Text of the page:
Activism and Post-Activism: Korean Documentary Cinema: 1981-2022, A lecture by Prof. Kim Jihoon

Sanggyedong Olympics | 상계동 올림픽
Directed by Kim Dong-won, 27 min | 1988 | Korea | colour
This film, which local historiography of Korean documentary cinema has regarded as the “prototype of video activism”, documents the struggles of tenants against eviction due to the large-scale demolition and beautification of dilapidated houses in the old towns of Seoul in preparation for the 1988 Seoul Olympics. Kim Dong-Won’s use of the video camera as a tool to film the tenants while living among them for five years fulfilled activism’s demand for a newsreel that would make public their precarious lives neglected by mainstream news outlets. The film’s collaborative processes satisfied the participatory ideal of the committed documentary to transcend the boundaries between a filmmaker and the subjects, between film and social reality, and between production and reception. (Kim Jihoon)
Graeae: A Stationed Idea | 그라이아이: 주둔하는 신
Directed by Jeong Yeo-reum, 35 min | 2020 | Korea | colour and b&w
The film charts a young female artist-filmmaker’s creative reinvention of the essayistic inquiry into the Cold war and postcolonial origins of Yongsan Garrison in Seoul (the former headquarters of the US military forces stationed in Korea). This is done through a rich array of images and documents, and through her subjectivity that shuffles between a quasi-historian, a collector, and a player of Pokémon Go. Reflecting the condition in which our consciousness of space and time, as well as our memory, are fundamentally restructured by dense digital networks, platforms and interfaces, Jeong Yeo-reum offers a contemporary take on how Korean documentary cinema has dynamically expanded its technical and aesthetic boundaries since the early 21st century while also renewing its longstanding commitment to reality and history. (Kim Jihoon)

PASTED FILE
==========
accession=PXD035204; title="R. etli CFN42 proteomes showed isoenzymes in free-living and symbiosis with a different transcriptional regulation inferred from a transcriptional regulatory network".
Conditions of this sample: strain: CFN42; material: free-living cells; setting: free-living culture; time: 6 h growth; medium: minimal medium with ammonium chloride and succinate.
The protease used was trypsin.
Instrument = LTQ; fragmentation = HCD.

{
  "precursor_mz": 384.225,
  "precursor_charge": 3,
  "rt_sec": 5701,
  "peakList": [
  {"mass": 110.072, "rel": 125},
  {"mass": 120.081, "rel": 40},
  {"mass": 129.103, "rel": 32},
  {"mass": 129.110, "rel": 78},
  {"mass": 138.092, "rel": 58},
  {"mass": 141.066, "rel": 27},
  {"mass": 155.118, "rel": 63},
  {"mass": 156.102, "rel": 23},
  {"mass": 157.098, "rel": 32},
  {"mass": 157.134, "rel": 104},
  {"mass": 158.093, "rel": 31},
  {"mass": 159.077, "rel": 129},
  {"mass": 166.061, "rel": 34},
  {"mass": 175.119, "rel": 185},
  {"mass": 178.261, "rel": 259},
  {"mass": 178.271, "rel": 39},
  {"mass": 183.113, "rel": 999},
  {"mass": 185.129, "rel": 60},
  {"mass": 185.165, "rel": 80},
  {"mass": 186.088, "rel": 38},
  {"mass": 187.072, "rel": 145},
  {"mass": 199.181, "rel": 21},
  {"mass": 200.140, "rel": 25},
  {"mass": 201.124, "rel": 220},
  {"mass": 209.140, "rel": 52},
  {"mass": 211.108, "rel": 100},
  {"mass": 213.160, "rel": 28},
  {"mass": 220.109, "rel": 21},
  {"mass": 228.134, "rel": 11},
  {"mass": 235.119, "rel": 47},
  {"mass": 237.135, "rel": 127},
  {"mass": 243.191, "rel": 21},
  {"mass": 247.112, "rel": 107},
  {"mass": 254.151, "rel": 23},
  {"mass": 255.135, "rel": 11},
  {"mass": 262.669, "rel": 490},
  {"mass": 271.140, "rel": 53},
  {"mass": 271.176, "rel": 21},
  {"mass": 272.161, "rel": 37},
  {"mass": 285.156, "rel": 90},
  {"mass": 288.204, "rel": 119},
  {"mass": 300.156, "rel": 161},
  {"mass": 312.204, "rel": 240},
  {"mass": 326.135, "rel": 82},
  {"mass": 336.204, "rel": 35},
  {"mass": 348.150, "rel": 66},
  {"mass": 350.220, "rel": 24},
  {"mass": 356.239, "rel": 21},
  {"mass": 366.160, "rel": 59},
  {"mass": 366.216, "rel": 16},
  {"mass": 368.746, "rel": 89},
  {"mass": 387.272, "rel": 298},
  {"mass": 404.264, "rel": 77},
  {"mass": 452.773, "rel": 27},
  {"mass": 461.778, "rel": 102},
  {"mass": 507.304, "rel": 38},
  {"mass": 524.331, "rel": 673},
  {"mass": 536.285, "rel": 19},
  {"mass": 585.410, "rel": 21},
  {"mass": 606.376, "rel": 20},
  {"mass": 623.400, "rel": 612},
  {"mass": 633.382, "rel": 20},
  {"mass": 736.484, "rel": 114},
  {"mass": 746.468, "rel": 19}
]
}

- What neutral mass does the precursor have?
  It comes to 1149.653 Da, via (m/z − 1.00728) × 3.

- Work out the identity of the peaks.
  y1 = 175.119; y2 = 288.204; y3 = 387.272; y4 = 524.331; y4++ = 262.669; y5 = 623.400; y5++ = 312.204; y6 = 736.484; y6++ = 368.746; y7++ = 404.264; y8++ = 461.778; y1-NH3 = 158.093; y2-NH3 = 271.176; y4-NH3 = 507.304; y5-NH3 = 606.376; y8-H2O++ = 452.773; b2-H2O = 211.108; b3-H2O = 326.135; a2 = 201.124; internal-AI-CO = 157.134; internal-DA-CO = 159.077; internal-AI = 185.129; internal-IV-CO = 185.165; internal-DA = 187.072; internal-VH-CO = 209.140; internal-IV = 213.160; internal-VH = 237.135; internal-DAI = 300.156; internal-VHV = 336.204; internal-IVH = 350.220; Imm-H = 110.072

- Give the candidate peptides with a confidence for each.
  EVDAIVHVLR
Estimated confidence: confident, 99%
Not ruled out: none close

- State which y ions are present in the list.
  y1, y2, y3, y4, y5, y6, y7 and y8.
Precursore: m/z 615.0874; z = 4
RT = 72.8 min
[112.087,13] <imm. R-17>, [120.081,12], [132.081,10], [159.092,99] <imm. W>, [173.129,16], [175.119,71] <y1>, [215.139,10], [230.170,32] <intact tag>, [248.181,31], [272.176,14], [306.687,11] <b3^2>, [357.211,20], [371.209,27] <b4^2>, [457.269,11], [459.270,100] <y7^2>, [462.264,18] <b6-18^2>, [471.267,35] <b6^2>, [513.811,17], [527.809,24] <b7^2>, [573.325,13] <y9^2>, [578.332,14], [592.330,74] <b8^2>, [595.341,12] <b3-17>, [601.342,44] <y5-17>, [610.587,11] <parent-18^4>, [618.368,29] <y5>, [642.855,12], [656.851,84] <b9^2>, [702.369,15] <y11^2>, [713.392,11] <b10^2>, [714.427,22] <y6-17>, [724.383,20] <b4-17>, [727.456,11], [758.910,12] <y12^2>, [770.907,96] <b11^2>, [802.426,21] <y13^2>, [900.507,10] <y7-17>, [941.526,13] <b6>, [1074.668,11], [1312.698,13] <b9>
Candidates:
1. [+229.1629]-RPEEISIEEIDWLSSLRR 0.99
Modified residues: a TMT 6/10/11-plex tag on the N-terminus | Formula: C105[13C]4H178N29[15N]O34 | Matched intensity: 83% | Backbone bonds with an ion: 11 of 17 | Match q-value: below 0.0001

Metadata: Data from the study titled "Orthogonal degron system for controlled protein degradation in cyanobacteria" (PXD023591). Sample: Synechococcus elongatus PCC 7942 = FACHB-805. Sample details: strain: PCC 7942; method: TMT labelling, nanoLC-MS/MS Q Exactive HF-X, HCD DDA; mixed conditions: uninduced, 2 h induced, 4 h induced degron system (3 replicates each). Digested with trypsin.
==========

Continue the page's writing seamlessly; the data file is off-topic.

“This lecture presents an overview of Activism and Post-Activism: Korean Documentary Cinema: 1981-2022 (Oxford University Press, 2024), the first-ever English-language monograph on Korean non-fiction film and video practices in the non-governmental and non-corporate sectors from their foundational period (early 1980s) to the present. Making tripartite connections between the socio-political history of Korea (from the 1980s mass anti-dictatorship movement to twenty-first century labour issues, Truth and Reconciliation, feminism, LGBT rights, environmental justice, and key events such as the Sewol Ferry disaster and the Candlelight Protests), documentary’s aesthetics and politics, and the shifting institutional and technological evolution of documentary production and distribution, I argue that what is unique and particular about this forty-year history of Korean documentary cinema is the intensive and compressed co-evolution of activism (including social change documentaries aimed at engaging social movements in the form of alternative nonfiction media practice) and post-activism (a set of twenty-first-century documentaries whose formal and aesthetic experimentations gesture toward overcoming and renewing the activist tradition).” Kim Jihoon

The lecture will be followed by screenings of Sanggyedong Olympics (dir. Kim Dong-won, 1988) and Graeae: A Stationed Idea (dir. Jeong Yeo-reum, 2020). Selected by Kim Jihoon, the films exemplify the themes of activism and post-activism in Korean documentary cinema.

Kim Ji-hoon is a Professor of Cinema and Media Studies at Chung-ang University. His second book, Documentary’s Expanded Fields: New Media and the Twenty-First-Century Documentary, was published by Oxford University Press in 2022. He has edited a special issue on Korean popular cinema and television in the 21st century for the Journal of Popular Film and Television (Volume 47, Issue 1, 2019).